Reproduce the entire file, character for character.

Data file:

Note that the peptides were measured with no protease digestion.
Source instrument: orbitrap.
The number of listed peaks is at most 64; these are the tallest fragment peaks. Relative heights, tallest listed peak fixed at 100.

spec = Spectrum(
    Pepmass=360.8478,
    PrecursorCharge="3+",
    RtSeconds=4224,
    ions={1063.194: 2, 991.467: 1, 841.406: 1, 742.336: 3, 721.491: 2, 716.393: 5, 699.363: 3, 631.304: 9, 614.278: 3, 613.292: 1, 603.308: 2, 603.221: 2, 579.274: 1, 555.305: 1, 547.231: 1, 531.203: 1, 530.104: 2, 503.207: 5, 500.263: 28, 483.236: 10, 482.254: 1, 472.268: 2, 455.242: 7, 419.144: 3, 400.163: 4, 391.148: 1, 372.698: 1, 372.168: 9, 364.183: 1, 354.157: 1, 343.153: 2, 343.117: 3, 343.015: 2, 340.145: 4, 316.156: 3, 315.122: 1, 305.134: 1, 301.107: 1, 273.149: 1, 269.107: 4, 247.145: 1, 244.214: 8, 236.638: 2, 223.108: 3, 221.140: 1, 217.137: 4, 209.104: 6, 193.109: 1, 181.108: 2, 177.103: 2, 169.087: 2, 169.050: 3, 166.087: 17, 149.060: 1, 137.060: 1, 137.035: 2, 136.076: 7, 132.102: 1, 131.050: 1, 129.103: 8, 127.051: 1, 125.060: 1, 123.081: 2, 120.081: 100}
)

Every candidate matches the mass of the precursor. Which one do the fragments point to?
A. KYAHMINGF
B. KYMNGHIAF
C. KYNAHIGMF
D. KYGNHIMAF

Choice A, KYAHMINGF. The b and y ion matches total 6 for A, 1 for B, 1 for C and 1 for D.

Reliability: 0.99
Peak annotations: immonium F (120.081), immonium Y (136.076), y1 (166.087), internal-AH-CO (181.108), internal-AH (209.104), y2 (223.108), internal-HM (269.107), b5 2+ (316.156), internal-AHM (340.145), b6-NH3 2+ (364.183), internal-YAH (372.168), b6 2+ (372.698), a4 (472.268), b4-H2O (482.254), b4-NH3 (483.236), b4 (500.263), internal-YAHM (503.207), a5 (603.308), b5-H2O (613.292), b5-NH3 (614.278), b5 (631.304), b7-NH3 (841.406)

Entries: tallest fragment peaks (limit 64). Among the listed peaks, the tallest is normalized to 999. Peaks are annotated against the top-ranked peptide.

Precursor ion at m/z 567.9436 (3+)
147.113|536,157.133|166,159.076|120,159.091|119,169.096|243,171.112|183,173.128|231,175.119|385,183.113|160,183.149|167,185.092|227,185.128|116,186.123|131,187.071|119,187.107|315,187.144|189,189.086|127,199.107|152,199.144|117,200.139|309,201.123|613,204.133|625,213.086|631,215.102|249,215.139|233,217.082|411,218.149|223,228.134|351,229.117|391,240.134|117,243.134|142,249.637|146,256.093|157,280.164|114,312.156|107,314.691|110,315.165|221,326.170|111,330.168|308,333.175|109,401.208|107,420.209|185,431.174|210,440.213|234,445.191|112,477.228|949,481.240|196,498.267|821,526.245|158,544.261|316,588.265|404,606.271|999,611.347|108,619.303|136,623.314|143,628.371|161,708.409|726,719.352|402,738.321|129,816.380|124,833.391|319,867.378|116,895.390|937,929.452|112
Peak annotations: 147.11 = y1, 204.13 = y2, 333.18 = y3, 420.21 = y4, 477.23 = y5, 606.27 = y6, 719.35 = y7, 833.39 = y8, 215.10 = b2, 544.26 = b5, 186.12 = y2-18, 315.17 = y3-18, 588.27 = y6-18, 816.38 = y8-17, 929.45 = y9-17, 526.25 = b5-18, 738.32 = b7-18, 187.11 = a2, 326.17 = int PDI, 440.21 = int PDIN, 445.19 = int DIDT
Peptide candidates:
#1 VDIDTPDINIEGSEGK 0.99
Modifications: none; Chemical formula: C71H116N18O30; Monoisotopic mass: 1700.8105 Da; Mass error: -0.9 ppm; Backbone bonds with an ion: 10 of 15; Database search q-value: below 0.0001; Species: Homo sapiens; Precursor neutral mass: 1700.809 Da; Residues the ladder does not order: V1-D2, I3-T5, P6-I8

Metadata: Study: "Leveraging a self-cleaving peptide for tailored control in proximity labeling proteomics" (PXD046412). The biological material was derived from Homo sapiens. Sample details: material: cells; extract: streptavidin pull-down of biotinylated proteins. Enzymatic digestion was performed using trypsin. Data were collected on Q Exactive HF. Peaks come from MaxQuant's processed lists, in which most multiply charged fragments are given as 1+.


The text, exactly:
Note that the peptides were measured with no protease digestion.
Source instrument: orbitrap.
The number of listed peaks is at most 64; these are the tallest fragment peaks. Relative heights, tallest listed peak fixed at 100.

spec = Spectrum(
    Pepmass=360.8478,
    PrecursorCharge="3+",
    RtSeconds=4224,
    ions={1063.194: 2, 991.467: 1, 841.406: 1, 742.336: 3, 721.491: 2, 716.393: 5, 699.363: 3, 631.304: 9, 614.278: 3, 613.292: 1, 603.308: 2, 603.221: 2, 579.274: 1, 555.305: 1, 547.231: 1, 531.203: 1, 530.104: 2, 503.207: 5, 500.263: 28, 483.236: 10, 482.254: 1, 472.268: 2, 455.242: 7, 419.144: 3, 400.163: 4, 391.148: 1, 372.698: 1, 372.168: 9, 364.183: 1, 354.157: 1, 343.153: 2, 343.117: 3, 343.015: 2, 340.145: 4, 316.156: 3, 315.122: 1, 305.134: 1, 301.107: 1, 273.149: 1, 269.107: 4, 247.145: 1, 244.214: 8, 236.638: 2, 223.108: 3, 221.140: 1, 217.137: 4, 209.104: 6, 193.109: 1, 181.108: 2, 177.103: 2, 169.087: 2, 169.050: 3, 166.087: 17, 149.060: 1, 137.060: 1, 137.035: 2, 136.076: 7, 132.102: 1, 131.050: 1, 129.103: 8, 127.051: 1, 125.060: 1, 123.081: 2, 120.081: 100}
)

Every candidate matches the mass of the precursor. Which one do the fragments point to?
A. KYAHMINGF
B. KYMNGHIAF
C. KYNAHIGMF
D. KYGNHIMAF

Choice A, KYAHMINGF. The b and y ion matches total 6 for A, 1 for B, 1 for C and 1 for D.

Reliability: 0.99
Peak annotations: immonium F (120.081), immonium Y (136.076), y1 (166.087), internal-AH-CO (181.108), internal-AH (209.104), y2 (223.108), internal-HM (269.107), b5 2+ (316.156), internal-AHM (340.145), b6-NH3 2+ (364.183), internal-YAH (372.168), b6 2+ (372.698), a4 (472.268), b4-H2O (482.254), b4-NH3 (483.236), b4 (500.263), internal-YAHM (503.207), a5 (603.308), b5-H2O (613.292), b5-NH3 (614.278), b5 (631.304), b7-NH3 (841.406)

Entries: tallest fragment peaks (limit 64). Among the listed peaks, the tallest is normalized to 999. Peaks are annotated against the top-ranked peptide.

Precursor ion at m/z 567.9436 (3+)
147.113|536,157.133|166,159.076|120,159.091|119,169.096|243,171.112|183,173.128|231,175.119|385,183.113|160,183.149|167,185.092|227,185.128|116,186.123|131,187.071|119,187.107|315,187.144|189,189.086|127,199.107|152,199.144|117,200.139|309,201.123|613,204.133|625,213.086|631,215.102|249,215.139|233,217.082|411,218.149|223,228.134|351,229.117|391,240.134|117,243.134|142,249.637|146,256.093|157,280.164|114,312.156|107,314.691|110,315.165|221,326.170|111,330.168|308,333.175|109,401.208|107,420.209|185,431.174|210,440.213|234,445.191|112,477.228|949,481.240|196,498.267|821,526.245|158,544.261|316,588.265|404,606.271|999,611.347|108,619.303|136,623.314|143,628.371|161,708.409|726,719.352|402,738.321|129,816.380|124,833.391|319,867.378|116,895.390|937,929.452|112
Peak annotations: 147.11 = y1, 204.13 = y2, 333.18 = y3, 420.21 = y4, 477.23 = y5, 606.27 = y6, 719.35 = y7, 833.39 = y8, 215.10 = b2, 544.26 = b5, 186.12 = y2-18, 315.17 = y3-18, 588.27 = y6-18, 816.38 = y8-17, 929.45 = y9-17, 526.25 = b5-18, 738.32 = b7-18, 187.11 = a2, 326.17 = int PDI, 440.21 = int PDIN, 445.19 = int DIDT
Peptide candidates:
#1 VDIDTPDINIEGSEGK 0.99
Modifications: none; Chemical formula: C71H116N18O30; Monoisotopic mass: 1700.8105 Da; Mass error: -0.9 ppm; Backbone bonds with an ion: 10 of 15; Database search q-value: below 0.0001; Species: Homo sapiens; Precursor neutral mass: 1700.809 Da; Residues the ladder does not order: V1-D2, I3-T5, P6-I8

Metadata: Study: "Leveraging a self-cleaving peptide for tailored control in proximity labeling proteomics" (PXD046412). The biological material was derived from Homo sapiens. Sample details: material: cells; extract: streptavidin pull-down of biotinylated proteins. Enzymatic digestion was performed using trypsin. Data were collected on Q Exactive HF. Peaks come from MaxQuant's processed lists, in which most multiply charged fragments are given as 1+.